The grand irony as we debate the importance of validation and what web standards are is this little bugaboo:
Web "standards" aren't.
The W3C provides specifications and recommendations which have been coined by practitioners as "standards" when they are not precisely standards, but de facto standards. ISO, for example, is a standards organization with a full compliance set that if not met - well, products don't ship, period. With a true standard, compliance is mandatory. With de facto standards, what we have are browser compliance problems up our collective wazoo.
What we also appear to have is confusion as to what qualifies as a "web standard."
Taking a closer look
In HTML and XHTML there is an implication in the specs that working in a strict environment is the ideal. That using meaningful markup is ideal. But neither of these are a real or even de facto standard. So semantic markup is an implied goal, not even a measure of compliance, and something we are trying still to understand. Semantic markup is a best practice, not an explicit recommendation.
Separation of presentation and content? An implied ideal, not a measure of compliance, and something we are still working toward perfecting despite the user agent concerns. Documents using table-based layouts can be completely conforming and even Strict DTDs contain what could be interpreted as presentational elements and attributes (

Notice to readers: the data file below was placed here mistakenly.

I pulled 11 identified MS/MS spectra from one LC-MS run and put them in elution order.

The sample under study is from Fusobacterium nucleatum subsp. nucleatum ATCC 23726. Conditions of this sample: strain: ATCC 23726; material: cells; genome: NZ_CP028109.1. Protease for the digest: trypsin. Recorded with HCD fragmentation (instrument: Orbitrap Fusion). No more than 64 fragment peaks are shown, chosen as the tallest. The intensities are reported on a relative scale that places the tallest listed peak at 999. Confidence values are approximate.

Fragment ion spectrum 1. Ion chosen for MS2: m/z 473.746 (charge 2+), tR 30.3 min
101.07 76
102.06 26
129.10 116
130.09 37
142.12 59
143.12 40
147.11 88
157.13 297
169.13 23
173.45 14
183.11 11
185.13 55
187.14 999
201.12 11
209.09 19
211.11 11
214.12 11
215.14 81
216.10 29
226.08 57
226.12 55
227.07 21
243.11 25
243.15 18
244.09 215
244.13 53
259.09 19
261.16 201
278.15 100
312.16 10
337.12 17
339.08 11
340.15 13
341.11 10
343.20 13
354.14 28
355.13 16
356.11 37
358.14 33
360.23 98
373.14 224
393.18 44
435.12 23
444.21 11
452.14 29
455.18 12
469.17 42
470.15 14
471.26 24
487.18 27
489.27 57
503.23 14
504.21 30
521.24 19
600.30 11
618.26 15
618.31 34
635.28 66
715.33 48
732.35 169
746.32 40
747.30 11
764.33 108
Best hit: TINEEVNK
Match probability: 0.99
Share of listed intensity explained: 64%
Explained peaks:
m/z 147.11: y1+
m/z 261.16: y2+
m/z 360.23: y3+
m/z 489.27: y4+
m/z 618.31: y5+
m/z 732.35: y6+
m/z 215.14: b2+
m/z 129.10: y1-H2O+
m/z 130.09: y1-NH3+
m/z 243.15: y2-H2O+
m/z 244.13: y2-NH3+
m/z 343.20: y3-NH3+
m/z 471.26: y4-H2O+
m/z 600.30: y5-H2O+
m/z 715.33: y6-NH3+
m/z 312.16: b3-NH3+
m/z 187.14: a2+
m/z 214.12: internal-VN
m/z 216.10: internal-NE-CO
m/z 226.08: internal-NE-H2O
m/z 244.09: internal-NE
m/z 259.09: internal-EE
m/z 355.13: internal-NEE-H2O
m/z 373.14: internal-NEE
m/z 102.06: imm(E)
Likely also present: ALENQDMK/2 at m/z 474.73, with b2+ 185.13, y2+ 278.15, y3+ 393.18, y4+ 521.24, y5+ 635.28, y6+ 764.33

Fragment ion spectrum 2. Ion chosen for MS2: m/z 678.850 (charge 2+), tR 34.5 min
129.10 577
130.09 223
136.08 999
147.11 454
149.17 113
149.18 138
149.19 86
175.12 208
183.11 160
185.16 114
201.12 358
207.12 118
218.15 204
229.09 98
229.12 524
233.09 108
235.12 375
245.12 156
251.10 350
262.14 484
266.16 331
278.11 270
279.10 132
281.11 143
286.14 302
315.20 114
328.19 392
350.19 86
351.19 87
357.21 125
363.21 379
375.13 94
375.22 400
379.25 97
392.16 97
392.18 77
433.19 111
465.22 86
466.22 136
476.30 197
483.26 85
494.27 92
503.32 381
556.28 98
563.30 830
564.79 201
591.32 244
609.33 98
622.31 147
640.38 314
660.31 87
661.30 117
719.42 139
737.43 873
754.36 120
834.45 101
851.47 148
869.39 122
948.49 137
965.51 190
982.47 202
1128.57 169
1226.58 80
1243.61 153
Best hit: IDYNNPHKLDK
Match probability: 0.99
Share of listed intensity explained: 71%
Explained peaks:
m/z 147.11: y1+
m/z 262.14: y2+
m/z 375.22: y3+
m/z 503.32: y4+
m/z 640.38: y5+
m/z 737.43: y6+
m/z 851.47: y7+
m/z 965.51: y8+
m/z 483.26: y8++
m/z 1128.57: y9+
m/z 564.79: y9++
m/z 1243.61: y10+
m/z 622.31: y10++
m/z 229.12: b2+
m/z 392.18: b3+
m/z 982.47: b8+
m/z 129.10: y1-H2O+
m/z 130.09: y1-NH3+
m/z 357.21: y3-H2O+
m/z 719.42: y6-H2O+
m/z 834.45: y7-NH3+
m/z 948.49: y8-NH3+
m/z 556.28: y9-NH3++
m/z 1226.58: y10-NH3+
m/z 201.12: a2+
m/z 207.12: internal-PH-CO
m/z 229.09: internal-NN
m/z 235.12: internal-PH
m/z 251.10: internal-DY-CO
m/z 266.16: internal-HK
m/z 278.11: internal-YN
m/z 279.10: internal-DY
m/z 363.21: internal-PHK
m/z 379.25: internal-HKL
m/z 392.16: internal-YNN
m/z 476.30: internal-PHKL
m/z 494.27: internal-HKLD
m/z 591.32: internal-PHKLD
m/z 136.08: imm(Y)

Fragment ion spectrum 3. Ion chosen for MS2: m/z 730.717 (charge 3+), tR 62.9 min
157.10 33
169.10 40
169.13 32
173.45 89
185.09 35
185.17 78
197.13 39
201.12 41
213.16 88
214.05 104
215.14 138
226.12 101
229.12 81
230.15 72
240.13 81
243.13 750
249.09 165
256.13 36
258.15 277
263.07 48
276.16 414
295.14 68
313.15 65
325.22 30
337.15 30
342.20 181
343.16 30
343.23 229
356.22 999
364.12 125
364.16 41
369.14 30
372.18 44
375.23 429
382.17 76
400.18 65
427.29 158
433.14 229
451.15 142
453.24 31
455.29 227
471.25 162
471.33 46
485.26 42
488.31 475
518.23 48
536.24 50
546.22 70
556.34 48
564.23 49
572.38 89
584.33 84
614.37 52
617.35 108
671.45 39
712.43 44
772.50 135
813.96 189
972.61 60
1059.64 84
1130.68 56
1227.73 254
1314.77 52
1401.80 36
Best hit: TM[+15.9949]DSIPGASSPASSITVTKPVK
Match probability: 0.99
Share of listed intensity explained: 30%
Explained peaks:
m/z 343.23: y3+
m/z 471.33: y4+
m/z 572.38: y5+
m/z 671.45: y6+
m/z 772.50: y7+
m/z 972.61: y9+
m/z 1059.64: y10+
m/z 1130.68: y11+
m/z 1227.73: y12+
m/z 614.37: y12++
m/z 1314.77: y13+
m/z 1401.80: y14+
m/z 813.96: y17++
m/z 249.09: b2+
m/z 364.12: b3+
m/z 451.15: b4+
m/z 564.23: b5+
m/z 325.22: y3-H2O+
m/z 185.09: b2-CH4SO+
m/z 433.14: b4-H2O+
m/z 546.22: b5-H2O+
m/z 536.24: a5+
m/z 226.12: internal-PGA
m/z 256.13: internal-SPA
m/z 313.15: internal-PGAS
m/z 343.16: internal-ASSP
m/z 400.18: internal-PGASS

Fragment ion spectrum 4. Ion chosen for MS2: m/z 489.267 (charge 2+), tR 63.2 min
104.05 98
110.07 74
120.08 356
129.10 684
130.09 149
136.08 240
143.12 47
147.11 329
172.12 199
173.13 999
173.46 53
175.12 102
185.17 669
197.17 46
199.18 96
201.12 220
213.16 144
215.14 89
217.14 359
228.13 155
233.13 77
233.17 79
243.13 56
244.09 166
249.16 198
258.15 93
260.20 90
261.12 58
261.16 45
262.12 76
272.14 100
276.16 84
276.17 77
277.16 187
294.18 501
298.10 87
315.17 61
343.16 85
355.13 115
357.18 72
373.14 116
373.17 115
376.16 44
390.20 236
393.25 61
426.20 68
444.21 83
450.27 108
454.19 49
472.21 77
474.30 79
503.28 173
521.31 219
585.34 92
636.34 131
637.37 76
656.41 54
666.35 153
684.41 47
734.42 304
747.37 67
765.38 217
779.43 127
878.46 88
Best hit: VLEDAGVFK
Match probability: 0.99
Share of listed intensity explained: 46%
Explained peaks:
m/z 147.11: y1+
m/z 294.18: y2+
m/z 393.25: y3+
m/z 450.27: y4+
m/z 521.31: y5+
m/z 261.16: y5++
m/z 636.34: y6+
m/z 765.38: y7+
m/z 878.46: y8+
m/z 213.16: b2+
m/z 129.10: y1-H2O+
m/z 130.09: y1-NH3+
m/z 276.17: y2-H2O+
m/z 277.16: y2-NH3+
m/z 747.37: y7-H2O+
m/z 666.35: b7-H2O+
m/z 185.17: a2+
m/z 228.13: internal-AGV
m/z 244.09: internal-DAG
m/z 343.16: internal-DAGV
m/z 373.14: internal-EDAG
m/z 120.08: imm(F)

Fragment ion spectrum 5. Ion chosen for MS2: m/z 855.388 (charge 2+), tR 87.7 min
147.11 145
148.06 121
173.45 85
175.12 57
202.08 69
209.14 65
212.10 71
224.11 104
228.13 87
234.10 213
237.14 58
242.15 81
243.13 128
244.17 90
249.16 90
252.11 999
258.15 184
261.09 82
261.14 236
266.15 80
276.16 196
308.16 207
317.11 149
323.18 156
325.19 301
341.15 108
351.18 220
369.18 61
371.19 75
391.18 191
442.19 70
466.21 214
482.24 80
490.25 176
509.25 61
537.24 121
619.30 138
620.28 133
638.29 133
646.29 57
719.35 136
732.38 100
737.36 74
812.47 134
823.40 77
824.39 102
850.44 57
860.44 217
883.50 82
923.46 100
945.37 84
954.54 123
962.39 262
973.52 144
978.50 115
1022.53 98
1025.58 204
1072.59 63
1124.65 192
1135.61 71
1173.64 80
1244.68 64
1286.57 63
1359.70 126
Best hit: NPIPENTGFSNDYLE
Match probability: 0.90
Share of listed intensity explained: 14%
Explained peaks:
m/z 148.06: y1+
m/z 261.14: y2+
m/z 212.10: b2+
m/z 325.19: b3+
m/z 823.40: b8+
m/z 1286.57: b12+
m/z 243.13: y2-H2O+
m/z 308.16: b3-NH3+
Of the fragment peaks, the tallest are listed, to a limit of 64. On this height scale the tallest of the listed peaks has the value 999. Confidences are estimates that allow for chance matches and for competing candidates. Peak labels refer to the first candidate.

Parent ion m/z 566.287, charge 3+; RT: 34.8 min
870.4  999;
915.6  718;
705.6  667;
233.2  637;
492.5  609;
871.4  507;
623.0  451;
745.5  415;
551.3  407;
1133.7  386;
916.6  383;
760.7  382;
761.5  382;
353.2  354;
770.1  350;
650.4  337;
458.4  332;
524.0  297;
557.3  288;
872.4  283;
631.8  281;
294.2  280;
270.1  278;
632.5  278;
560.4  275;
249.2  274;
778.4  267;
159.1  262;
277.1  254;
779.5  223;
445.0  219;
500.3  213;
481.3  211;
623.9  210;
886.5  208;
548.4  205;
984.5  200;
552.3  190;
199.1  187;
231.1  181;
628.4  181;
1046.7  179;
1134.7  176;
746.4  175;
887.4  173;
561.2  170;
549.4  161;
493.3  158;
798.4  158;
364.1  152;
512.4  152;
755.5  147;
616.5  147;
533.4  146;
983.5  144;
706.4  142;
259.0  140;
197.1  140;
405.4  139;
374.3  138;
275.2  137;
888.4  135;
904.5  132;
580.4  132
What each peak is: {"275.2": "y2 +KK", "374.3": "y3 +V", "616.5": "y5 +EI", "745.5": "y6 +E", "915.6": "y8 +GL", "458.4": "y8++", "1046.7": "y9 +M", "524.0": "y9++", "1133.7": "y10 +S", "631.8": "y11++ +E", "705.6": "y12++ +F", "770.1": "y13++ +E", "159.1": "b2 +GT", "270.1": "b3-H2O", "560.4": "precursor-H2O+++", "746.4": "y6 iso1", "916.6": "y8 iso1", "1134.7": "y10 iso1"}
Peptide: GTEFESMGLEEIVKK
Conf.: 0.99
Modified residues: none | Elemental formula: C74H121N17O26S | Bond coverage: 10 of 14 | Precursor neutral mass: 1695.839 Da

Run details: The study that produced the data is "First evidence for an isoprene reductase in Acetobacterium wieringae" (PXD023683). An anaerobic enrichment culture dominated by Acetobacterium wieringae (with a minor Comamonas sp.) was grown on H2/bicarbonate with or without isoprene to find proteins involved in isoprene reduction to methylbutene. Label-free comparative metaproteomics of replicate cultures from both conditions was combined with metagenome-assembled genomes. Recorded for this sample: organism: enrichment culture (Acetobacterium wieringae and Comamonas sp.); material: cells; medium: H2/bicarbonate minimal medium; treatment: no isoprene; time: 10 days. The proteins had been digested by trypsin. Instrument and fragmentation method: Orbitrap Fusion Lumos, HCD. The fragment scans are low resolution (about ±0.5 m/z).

cellspacing). Separation of presentation and content is a best practice, not an explicit requirement across the boards.
Media types? The W3C uses very specific language in its recommendations such as SHOULD, MAY, STRONGLY RECOMMENDED and MUST NOT. This language is always written in upper case and presented in bold. Media type purists need to read this and weep:
“'application/xhtml+xml' SHOULD be used for XHTML Family documents, and the use of 'text/html' SHOULD be limited to HTML-compatible XHTML 1.0 documents. 'application/xml' and 'text/xml' MAY also be used, but whenever appropriate, 'application/xhtml+xml' SHOULD be used rather than those generic XML media types. ”
This means you should serve XHTML 1.0 as application/xhtml+xml, but that you also may use text/html as a media delivery type for XHTML. XHTML 1.1 differs in that it SHOULD NOT be served as text/html. The only MUST NOT issues we see in the specs is that HTML 4 MUST NOT be served as any form of XML. Managing media types is explicit, and therefore a "web standard" although there is an implication of best practices in the case of XHTML 1.0 here, too.
Validation? Here's a surprise! Validation is in and of itself not a requirement per se. What is required is conformance. So you theoretically don't have to validate a darn thing but if you want to test its conformance, which IS an explicit requirement, you have to validate.
Add it up
So, here's what we have:
- Separation of presentation and structure: implied as ideal: a best practice.
- Semantic markup: implied: a best practice.
- Content delivery via media types: explicit, a "standard."
- Well-formed markup: explicit, a "standard."
- Conformance: explicit, a "standard."
Clearly a difference between what is an explicit part of a specification or recommendation and what is the ideal goal that's implied by either the specification and practitioners (or both).
Separation of practice and science
There is also a separation within the industry of practice and science. This is an idea that applies to a lot of professions, but at the recent UI9 Conference, Jared Spool presented an interesting keynote in which he separated usability into practice and science, and I immediately noticed the relationship this has to web standards.